With the championship already decided, what was there left for fans to root for in the MotoGP finale at Valencia? How about Pol Espargaro earning his first ever premier class podium? How about him doing it on a KTM machine, giving the Austrian factory their first MotoGP podium as well? How about Álex Rins giving Suzuki four podia in a row for the first time since 1994 and establishing his dominance over your boy Johann Zarco?

Embed from Getty Images

Pol Espargaro and the Red Bull KTM team celebrate the Austrian manufacturer’s first MotoGP podium.

Practice and Qualifying

Three wet practice sessions on Friday and Saturday morning found an interesting group headed directly into Q2. A few names you’re used to seeing – Marc Marquez, Andrea Dovizioso, Rins. And a few you rarely see – Danilo Petrucci, big man on campus, heading the list, Dani Pedrosa, in his Swan Song, and the Espargaro brothers, Aleix and Pol, together again, still shoving their respective stones up the mountain. Maverick Viñales and Valentino Rossi were nowhere to be seen in the spray, and the Q1 field was mostly full of guys with no reason to ride hard today. Alvaro Bautista. Jorge Lorenzo. Bradley Smith. Scott Redding.

Embed from Getty Images

Dani Pedrosa sets out for qualifying for the final time in his MotoGP career as a full-time rider.

As if it needed to be less important, qualifying took place on an almost dry track. Andrea Iannone and Viñales led the Q1 lot, leaving Lorenzo (13th) and former world champion Rossi (16th) pondering cosmic questions. Marquez went down at the infamous Turn 4 on his first flying lap and re-injured his left shoulder. He was wheeled into the medical center, his left shoulder assembly unbolted, a new, pre-homologated shoulder module ratcheted on, whence he saddled up again and went back out with six minutes left. He could do no better than the middle of the second row. He has also used up his allotment of replacement joints for 2018. The front row of Viñales, Rins and Dovizioso looked strong, although I’m never fully convinced about The Maverick.

Embed from Getty Images

Marc Marquez took a hard tumble during qualifying, dislocating his shoulder. Despite the injury, he came back to qualify fifth.

The Three Races

History was made today in the Moto3 race. If you would like to find out how, without any nasty spoilers, check the in-depth coverage of the race tomorrow at MotoGPforDummies.com.

Embed from Getty Images

At 5 years and 119 days old, wild card entry Can Öncü set a new record for the youngest rider to win a Grand PRix race, accomplishing it in his first career race. The previous record belonged to Scott Redding who accomplished it in 2008 at Donington Park at the relatively ancient age of 15 years and 170 days old.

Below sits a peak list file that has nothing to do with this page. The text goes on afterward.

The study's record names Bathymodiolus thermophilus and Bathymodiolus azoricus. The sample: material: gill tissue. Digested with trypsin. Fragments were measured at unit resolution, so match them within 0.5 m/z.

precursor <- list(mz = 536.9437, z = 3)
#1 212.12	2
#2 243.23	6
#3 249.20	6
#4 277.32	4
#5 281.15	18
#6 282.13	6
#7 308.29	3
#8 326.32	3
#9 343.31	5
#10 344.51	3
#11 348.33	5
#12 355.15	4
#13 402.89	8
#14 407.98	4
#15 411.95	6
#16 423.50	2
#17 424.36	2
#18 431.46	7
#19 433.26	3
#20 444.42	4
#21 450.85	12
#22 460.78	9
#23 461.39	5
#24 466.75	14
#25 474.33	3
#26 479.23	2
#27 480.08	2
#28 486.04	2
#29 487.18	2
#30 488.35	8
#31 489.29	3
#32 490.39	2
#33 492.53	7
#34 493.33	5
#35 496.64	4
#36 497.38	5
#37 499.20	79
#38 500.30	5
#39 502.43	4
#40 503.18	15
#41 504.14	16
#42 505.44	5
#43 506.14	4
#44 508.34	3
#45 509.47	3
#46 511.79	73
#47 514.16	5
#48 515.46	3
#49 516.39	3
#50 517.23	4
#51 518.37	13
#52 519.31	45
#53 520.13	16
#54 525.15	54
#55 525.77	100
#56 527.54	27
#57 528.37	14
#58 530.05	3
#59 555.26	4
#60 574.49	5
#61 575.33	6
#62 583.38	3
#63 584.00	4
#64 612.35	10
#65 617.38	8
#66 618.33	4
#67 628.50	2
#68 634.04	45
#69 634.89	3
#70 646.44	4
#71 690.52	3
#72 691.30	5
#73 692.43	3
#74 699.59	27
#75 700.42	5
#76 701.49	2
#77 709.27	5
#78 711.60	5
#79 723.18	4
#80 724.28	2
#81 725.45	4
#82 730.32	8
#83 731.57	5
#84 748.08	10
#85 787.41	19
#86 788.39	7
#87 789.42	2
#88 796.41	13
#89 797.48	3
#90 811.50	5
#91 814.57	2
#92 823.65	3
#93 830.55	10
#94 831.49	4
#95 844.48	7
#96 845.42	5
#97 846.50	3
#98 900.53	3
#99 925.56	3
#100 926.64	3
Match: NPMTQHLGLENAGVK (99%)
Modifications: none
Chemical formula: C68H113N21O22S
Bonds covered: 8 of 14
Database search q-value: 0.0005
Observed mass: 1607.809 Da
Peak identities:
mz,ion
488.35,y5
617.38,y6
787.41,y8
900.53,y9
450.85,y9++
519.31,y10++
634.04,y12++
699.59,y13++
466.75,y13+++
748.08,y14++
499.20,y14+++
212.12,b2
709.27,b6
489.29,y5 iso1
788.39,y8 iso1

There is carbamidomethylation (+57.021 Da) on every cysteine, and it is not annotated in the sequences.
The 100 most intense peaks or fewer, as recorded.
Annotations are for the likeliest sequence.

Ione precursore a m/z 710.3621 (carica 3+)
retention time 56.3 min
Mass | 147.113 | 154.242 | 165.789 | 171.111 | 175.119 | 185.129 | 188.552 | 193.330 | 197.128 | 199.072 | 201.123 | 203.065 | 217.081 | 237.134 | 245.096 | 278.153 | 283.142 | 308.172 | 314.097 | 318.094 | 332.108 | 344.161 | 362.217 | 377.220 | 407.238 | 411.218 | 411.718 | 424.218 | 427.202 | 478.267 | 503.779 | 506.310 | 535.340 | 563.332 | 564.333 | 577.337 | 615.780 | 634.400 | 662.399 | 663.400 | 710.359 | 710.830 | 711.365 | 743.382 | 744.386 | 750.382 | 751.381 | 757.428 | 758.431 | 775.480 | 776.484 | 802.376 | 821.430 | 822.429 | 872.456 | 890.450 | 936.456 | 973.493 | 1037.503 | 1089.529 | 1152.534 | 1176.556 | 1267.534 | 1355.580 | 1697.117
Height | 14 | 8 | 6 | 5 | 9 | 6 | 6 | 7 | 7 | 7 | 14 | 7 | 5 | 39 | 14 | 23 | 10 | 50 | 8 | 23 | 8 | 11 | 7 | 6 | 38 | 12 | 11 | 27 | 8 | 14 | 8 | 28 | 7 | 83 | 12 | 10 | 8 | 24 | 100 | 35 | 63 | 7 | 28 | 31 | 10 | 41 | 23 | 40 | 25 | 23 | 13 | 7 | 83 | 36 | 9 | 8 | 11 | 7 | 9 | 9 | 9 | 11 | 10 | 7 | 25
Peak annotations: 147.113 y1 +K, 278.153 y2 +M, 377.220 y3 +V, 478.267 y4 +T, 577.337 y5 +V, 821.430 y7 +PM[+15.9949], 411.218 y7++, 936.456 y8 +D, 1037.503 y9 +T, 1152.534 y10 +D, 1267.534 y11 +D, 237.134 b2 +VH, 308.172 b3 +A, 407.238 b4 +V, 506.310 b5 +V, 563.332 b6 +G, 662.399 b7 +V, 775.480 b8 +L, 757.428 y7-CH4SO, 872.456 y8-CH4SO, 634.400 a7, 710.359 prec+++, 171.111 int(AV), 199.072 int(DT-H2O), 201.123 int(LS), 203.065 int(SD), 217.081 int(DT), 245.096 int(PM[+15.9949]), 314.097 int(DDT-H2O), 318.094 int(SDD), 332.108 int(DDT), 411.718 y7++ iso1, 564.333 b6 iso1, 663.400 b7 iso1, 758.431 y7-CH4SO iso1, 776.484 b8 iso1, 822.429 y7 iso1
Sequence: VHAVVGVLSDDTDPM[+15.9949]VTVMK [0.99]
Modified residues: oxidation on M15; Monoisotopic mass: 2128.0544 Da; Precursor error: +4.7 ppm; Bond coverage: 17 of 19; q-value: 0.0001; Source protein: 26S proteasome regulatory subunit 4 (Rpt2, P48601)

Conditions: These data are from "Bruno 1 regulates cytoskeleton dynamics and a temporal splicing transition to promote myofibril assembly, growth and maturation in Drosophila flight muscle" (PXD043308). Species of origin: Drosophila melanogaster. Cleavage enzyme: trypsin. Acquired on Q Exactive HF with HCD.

Today’s Moto2 tilt, the last of the 600cc Honda era, featured a multi-rider crash on the first lap that removed several notables from the festivities. The herd having been thinned, the field was cleared for the eventual winner, making the season’s final standings appear closer than they actually were. If you would like to find out more, check the in-depth coverage of the race Tuesday at MotoGPforDummies.com.

The first MotoGP race of the day was red-flagged after 13 laps when the rain, which had been annoying all day, went all Bubba Gump mid-race, forcing a re-start featuring 16 riders and 14 laps. By that time, both Espargaros, Jack Miller, Michele Pirro, Petrucci, Tom Luthi and Marquez were already down; Pol Espargaro and Pirro were allowed to re-enter the race and started the second go.

Embed from Getty Images

Heavy rain brought out the red flag after 13 laps. The restarted race was reduced to just 14 laps, with only 16 riders able to take part.

Dovizioso, Rins and Rossi quickly re-established a lead group after Viñales, who had been solid in the first race, crashed on the opening lap, with Rossi going through on Rins on Lap 7 and setting his sights on Dovi. The magic of a decade ago once again failed to materialize for The Doctor as he crashed off the podium for the second round in a row.

Embed from Getty Images

Officially, Álex Rins was leading when the race was halted. After the restart, Rins remained in the lead group with Andrea Dovizioso and Valentino Rossi.

At that point, it was clear sailing for Dovizioso, Rins found himself on the second step, and Pol Espargaro, coming unglued, stood on a MotoGP podium for the first, and probably not the last, time, in KTM colors. Probably the best outcome one could have hoped for on a wet, gray afternoon postscript. If you like watching high-side crashes, be sure to catch the replay at MotoGP.com later in the week. A dreadful conclusion to a dreadful season for Team Yamaha, as Repsol Honda clinched the triple crown – rider champion, team champion and constructor champion. After the race, Lin Jarvis looked nauseous.

Embed from Getty Images

History made, for KTM.

As for the reference to change, today’s race found riders named Rins, Espargaro, Taka Nakagami and Hafizh Syahrin in the top ten, and riders named Lorenzo, Rossi, Bautista and Petrucci on the outside looking in. We eagerly anticipate the arrival of Mssrs. Bagnaia, Oliveira, Mir and Quartararo from Moto2.